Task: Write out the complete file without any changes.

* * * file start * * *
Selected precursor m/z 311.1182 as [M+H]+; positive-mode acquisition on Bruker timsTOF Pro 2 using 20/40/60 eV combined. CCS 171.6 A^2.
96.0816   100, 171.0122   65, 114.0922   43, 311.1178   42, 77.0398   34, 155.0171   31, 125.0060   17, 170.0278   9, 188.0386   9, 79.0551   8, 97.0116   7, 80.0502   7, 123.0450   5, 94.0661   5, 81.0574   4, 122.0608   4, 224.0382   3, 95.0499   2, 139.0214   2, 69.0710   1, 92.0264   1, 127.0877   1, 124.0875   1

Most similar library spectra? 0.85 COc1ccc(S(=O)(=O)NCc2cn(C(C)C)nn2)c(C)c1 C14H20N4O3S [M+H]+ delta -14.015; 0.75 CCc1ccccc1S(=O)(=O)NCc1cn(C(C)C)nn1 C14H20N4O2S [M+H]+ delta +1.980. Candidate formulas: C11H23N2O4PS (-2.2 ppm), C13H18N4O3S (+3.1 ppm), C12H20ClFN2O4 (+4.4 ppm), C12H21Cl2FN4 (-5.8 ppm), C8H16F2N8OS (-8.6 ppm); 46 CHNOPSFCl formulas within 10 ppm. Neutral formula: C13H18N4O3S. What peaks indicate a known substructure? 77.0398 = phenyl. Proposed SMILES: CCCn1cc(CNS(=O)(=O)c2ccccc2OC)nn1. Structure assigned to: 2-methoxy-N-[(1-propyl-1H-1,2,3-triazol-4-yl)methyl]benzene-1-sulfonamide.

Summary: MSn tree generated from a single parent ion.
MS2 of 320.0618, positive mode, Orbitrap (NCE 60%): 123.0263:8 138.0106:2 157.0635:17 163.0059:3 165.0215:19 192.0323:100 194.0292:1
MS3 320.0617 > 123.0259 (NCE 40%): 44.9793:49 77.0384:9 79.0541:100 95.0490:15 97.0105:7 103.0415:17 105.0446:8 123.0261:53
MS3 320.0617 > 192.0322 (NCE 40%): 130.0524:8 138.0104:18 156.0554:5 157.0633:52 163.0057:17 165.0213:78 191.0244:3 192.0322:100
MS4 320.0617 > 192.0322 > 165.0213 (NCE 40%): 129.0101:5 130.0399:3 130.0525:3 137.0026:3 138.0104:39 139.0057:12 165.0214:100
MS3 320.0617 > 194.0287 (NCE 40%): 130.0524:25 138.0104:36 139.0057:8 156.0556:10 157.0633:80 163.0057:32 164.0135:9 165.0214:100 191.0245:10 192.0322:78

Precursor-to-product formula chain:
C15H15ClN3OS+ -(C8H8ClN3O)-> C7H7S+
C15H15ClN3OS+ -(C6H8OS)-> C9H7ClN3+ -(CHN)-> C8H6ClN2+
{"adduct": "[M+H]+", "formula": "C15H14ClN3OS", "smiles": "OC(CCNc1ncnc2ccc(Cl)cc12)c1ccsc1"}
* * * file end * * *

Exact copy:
Selected precursor m/z 311.1182 as [M+H]+; positive-mode acquisition on Bruker timsTOF Pro 2 using 20/40/60 eV combined. CCS 171.6 A^2.
96.0816   100, 171.0122   65, 114.0922   43, 311.1178   42, 77.0398   34, 155.0171   31, 125.0060   17, 170.0278   9, 188.0386   9, 79.0551   8, 97.0116   7, 80.0502   7, 123.0450   5, 94.0661   5, 81.0574   4, 122.0608   4, 224.0382   3, 95.0499   2, 139.0214   2, 69.0710   1, 92.0264   1, 127.0877   1, 124.0875   1

Most similar library spectra? 0.85 COc1ccc(S(=O)(=O)NCc2cn(C(C)C)nn2)c(C)c1 C14H20N4O3S [M+H]+ delta -14.015; 0.75 CCc1ccccc1S(=O)(=O)NCc1cn(C(C)C)nn1 C14H20N4O2S [M+H]+ delta +1.980. Candidate formulas: C11H23N2O4PS (-2.2 ppm), C13H18N4O3S (+3.1 ppm), C12H20ClFN2O4 (+4.4 ppm), C12H21Cl2FN4 (-5.8 ppm), C8H16F2N8OS (-8.6 ppm); 46 CHNOPSFCl formulas within 10 ppm. Neutral formula: C13H18N4O3S. What peaks indicate a known substructure? 77.0398 = phenyl. Proposed SMILES: CCCn1cc(CNS(=O)(=O)c2ccccc2OC)nn1. Structure assigned to: 2-methoxy-N-[(1-propyl-1H-1,2,3-triazol-4-yl)methyl]benzene-1-sulfonamide.

Summary: MSn tree generated from a single parent ion.
MS2 of 320.0618, positive mode, Orbitrap (NCE 60%): 123.0263:8 138.0106:2 157.0635:17 163.0059:3 165.0215:19 192.0323:100 194.0292:1
MS3 320.0617 > 123.0259 (NCE 40%): 44.9793:49 77.0384:9 79.0541:100 95.0490:15 97.0105:7 103.0415:17 105.0446:8 123.0261:53
MS3 320.0617 > 192.0322 (NCE 40%): 130.0524:8 138.0104:18 156.0554:5 157.0633:52 163.0057:17 165.0213:78 191.0244:3 192.0322:100
MS4 320.0617 > 192.0322 > 165.0213 (NCE 40%): 129.0101:5 130.0399:3 130.0525:3 137.0026:3 138.0104:39 139.0057:12 165.0214:100
MS3 320.0617 > 194.0287 (NCE 40%): 130.0524:25 138.0104:36 139.0057:8 156.0556:10 157.0633:80 163.0057:32 164.0135:9 165.0214:100 191.0245:10 192.0322:78

Precursor-to-product formula chain:
C15H15ClN3OS+ -(C8H8ClN3O)-> C7H7S+
C15H15ClN3OS+ -(C6H8OS)-> C9H7ClN3+ -(CHN)-> C8H6ClN2+
{"adduct": "[M+H]+", "formula": "C15H14ClN3OS", "smiles": "OC(CCNc1ncnc2ccc(Cl)cc12)c1ccsc1"}